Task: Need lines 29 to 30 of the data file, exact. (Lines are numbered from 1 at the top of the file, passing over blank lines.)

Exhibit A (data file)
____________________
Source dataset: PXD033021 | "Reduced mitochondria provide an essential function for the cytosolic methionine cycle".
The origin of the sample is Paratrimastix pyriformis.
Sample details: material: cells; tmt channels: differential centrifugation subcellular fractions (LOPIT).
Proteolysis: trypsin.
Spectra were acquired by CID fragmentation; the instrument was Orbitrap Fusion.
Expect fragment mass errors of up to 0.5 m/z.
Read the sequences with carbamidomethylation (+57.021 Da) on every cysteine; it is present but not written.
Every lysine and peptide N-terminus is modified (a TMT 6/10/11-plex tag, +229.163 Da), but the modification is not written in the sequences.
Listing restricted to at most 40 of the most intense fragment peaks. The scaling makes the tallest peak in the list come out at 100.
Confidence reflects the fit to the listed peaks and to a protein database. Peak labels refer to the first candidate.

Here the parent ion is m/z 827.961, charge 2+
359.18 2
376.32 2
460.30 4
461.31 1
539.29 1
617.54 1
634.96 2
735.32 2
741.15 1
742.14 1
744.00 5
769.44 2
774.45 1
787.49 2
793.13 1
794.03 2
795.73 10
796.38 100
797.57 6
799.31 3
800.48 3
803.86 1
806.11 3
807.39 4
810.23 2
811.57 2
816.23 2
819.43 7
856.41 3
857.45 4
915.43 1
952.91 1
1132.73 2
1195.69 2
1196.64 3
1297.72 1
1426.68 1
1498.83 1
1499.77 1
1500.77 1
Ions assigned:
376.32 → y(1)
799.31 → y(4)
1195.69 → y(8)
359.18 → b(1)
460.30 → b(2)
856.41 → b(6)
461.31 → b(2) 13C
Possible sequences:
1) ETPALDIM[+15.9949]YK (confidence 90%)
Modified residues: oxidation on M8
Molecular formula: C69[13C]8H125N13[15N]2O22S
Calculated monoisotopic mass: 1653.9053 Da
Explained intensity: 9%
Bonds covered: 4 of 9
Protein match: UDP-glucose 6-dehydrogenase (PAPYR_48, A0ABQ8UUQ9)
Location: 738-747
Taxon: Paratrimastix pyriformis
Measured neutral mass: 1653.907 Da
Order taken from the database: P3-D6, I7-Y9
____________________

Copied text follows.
796.38 100
797.57 6